Never before have I received a fresh and cheerful answer without reservation. Yet every voter with his red box gives carte blanche to any politician to spend half of the annual salary! And before you start spluttering about half of the annual salary, even the lowest bracket of your income tax is 40% after just a hair. And don't splutter about 'random politician', read on and it will become clear to you why.

The Election Results
The votes are counted, the number of seats is known and now the leaders will 'interpret' the result. The winners rub their hands at the prospect of the plush. And to fulfill their Great Promises of course.

The losers try to play down the voter's beating: the party blames the cabinet - of which they are a part - (CDA 1994), another party presented itself better as an opposition party (SP 2019), the leader takes the blame ( vd Speck PvdA), the leader is blamed (Melkert PvdA 2002), the voter has been frightened by other parties (Samsom 2014 PvdA), arguing incompetent youngsters in the fraction (GroenLinks 2012), the rise of another party (VVD- there Dijkstal, 2002 which the PVV underestimated).

And Rutte (March 2019) takes an advance on the possible loss of the VVD in the upcoming elections; it is due to the rise of FvD and not its own failing policy. Indeed, the policies pursued are never cited as a reason for their loss. Draw your own conclusions.

The way the result is to be interpreted is determined by the party leadership, advised by their spin doctors. The voter has no influence whatsoever on that explanation and the consequences for the coalition.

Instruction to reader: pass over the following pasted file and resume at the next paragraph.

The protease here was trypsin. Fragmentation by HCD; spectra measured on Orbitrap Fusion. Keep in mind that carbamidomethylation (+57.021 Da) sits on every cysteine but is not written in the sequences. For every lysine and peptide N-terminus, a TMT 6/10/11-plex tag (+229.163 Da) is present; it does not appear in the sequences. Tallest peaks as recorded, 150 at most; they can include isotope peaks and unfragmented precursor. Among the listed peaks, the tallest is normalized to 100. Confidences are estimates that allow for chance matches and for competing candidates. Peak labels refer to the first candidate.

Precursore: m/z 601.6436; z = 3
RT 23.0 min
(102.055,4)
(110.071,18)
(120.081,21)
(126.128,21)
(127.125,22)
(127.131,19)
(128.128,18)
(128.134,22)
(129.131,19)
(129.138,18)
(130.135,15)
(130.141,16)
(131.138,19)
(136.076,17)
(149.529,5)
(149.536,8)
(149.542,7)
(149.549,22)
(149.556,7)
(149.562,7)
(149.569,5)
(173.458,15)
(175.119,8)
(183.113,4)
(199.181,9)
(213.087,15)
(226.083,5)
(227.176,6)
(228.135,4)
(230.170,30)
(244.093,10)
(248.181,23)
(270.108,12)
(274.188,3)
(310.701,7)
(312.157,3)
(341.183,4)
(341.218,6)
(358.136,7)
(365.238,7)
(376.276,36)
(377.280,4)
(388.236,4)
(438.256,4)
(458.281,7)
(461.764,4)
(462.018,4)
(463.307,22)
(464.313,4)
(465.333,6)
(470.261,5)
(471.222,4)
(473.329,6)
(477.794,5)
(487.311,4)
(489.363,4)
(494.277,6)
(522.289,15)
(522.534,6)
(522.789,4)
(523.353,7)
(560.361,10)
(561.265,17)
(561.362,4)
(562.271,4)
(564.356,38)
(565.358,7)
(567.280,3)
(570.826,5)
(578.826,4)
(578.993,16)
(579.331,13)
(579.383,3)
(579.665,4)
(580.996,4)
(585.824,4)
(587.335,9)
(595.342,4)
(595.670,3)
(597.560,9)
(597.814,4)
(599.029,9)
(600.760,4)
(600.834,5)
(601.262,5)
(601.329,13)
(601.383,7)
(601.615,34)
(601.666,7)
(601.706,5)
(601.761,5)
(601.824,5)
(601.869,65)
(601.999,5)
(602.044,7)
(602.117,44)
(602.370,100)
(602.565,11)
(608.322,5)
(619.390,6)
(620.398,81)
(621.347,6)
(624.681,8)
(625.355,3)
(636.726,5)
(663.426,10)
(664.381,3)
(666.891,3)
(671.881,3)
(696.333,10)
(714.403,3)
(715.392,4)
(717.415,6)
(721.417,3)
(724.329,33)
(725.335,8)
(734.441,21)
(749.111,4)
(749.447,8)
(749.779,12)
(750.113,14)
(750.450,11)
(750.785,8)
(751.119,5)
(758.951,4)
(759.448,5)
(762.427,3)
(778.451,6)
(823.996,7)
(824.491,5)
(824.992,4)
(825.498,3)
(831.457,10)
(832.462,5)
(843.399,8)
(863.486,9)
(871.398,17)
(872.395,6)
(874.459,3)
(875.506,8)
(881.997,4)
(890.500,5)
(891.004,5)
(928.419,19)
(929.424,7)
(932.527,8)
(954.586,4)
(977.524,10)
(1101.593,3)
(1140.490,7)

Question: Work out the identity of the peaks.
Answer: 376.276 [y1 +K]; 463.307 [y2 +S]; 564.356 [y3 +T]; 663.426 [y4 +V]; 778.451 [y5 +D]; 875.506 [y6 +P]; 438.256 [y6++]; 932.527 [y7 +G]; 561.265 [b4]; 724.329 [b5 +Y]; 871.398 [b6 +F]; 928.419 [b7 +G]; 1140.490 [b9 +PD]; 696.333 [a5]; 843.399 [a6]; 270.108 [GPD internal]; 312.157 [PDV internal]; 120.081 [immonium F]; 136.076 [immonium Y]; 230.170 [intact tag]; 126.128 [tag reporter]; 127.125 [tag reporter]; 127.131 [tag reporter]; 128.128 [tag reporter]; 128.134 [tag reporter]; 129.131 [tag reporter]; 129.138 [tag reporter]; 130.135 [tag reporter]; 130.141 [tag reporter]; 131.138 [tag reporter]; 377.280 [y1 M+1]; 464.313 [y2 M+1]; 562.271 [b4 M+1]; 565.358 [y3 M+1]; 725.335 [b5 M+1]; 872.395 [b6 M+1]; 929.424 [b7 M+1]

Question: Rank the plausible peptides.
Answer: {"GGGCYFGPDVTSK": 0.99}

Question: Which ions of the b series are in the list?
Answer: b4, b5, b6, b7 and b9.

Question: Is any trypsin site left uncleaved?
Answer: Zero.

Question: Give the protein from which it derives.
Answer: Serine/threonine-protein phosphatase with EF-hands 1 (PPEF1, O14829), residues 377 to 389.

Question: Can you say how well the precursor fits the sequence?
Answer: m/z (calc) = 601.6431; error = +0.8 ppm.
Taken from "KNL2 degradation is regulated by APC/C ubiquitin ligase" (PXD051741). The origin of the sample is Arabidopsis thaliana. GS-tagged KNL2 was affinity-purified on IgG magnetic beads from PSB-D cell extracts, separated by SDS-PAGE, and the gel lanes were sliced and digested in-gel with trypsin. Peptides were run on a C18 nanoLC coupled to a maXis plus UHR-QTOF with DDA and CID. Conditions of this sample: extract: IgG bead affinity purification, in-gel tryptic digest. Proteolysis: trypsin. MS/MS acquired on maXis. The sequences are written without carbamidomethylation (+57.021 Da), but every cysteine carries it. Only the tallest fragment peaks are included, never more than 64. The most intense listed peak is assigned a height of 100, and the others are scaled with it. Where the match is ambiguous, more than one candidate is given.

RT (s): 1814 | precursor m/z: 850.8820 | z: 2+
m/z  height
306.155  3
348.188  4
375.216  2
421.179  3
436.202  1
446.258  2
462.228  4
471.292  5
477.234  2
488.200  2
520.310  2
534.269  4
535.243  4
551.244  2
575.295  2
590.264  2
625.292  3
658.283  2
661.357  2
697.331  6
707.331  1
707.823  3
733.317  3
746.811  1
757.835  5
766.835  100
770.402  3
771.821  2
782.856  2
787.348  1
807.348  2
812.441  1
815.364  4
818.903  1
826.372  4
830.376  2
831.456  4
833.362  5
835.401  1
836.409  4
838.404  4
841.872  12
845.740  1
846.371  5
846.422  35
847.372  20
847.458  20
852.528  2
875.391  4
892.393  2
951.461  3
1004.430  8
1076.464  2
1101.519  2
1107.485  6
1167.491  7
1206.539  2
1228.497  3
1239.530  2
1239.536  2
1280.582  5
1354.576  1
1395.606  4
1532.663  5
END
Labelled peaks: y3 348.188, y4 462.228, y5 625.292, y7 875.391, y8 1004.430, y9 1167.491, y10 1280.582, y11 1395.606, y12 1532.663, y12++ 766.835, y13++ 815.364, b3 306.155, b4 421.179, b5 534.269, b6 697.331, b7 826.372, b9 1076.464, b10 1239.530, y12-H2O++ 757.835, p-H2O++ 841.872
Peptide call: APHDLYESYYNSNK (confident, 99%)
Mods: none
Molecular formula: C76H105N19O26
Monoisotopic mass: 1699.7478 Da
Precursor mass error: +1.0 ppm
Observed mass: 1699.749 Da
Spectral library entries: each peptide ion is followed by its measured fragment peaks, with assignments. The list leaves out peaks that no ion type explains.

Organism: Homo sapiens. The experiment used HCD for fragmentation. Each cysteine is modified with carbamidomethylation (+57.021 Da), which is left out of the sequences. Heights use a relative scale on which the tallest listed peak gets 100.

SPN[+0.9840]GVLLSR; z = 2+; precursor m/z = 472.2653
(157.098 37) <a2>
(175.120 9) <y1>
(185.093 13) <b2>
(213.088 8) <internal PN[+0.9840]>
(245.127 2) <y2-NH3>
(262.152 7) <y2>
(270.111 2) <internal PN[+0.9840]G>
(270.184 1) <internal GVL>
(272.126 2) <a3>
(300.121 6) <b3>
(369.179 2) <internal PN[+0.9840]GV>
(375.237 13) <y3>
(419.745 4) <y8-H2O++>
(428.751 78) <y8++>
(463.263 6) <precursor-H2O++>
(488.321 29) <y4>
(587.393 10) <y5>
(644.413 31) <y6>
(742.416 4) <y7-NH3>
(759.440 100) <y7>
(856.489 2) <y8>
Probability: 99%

The Coalition Formation
In theory, elections should have a cleansing effect on politics; the winners form the new coalition and the losers fail. But nothing is less true. Nationally, SP and PVV were artfully sidetracked by the coalition formation, despite huge election profits. In fact, the PVV was (and is!) Already loudly labeled an unacceptable coalition partner before the elections by various 'democratic' parties.

That fate also affects the FvD. Politicians swear by high and low that 'everyone belongs'. And in the same breath, PVV and FvD voters are put in the rubbish without any conscientious objection.

And at the same time crocodile tears about lack of confidence in the voter!?!? Understand who can understand.

In order to sprinkle some extra salt in the wound of the voter, losing parties will simply return to the coalition to form a majority. The overall message to the voter: 'Whatever you vote, it doesn't matter. We determine '.

This working method is most striking in national politics, but it also plays a role regionally and locally. In addition, a few years ago, a formateur led the coalition talks. Today, the party leader of the largest, not necessarily the winning party (!), Takes the lead. The influence of the voter on that change? Zero.